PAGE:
put it on the list.

#moleskine list

I work from both sides of my brain. I can move from choosing shots for a short video to being asked about budget allocations to being asked about moving a person from one office to another. I love the variety, figuring out how to tell a story and figuring out how to get the network connection working in the new space.

I’m finding, however, that the shifts are harder. I’m needing to stop and let my brain move from one side to the other.

Part of what is helping these days is working to get major projects that must get done on a list. And must-get-done-today items. And stuff that I’m told during those moments of brain-shifting.

I’m using a moleskine notebook with squares. It’s expensive (though I used a coupon) which makes me take it seriously. It has little squares which allows me to use it how I want.

Here are some list thoughts today.

1. Be willing to turn the page and start a new list. Sometimes the old list just needs to be retired.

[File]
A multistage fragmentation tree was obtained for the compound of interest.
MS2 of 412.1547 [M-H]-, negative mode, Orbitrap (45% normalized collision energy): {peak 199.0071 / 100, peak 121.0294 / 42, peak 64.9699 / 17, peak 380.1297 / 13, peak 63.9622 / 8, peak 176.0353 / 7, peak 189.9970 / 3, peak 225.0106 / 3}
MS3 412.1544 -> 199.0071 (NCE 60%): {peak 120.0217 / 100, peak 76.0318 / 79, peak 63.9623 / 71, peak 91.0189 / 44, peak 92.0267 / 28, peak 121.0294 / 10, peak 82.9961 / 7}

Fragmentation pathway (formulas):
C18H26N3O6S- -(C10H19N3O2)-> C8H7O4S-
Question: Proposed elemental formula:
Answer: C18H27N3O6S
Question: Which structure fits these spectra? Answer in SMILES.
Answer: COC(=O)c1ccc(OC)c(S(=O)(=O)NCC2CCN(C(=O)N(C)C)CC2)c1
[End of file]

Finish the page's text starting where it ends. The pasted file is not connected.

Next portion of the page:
2. Put really simple things on the list (like “make coffee”). Get a victory.

3. Put projects that people hand you during the day on the list so you can cross them off when you get it done. (If you don’t, you’ll get to the end of the day and think, “What, exactly, did I do today?”.)

4. If you have three words for the year, put something from them on your list.

5. Some days do what  Becky says. Limit yourself to six items on the list. It will feel less intimidating.

6. If there is one project that has to get done, make that be the ONLY item on a blank page in your book. Really.

So, what am I missing? What works for you?

By the way, I know it’s not how David Allen says to do it. I’m sorry.

5 responses to “put it on the list.

  1. Excellent points. Number 4, connecting to your big goals for the year, is especially important.

    And to add a little to my challenge to limit it to six things, make it your six most important things: http://www.smallbizsurvival.com/2009/01/6-most-important-things.html

  2. can one of the six be little? Please? Thanks for adding the link.

  3. Of course one can be little. Whatever works for you.

  4. I make a list and ask myself what tasks will anyone care about 1 week from now? If the answer is no one, cross it off the list. If the answer is not many, bottom of the list. Review bottom of list in a week, and cross off any repeat “not many.” It is amazing how clear priorities become and how quickly you can drop non value added activity.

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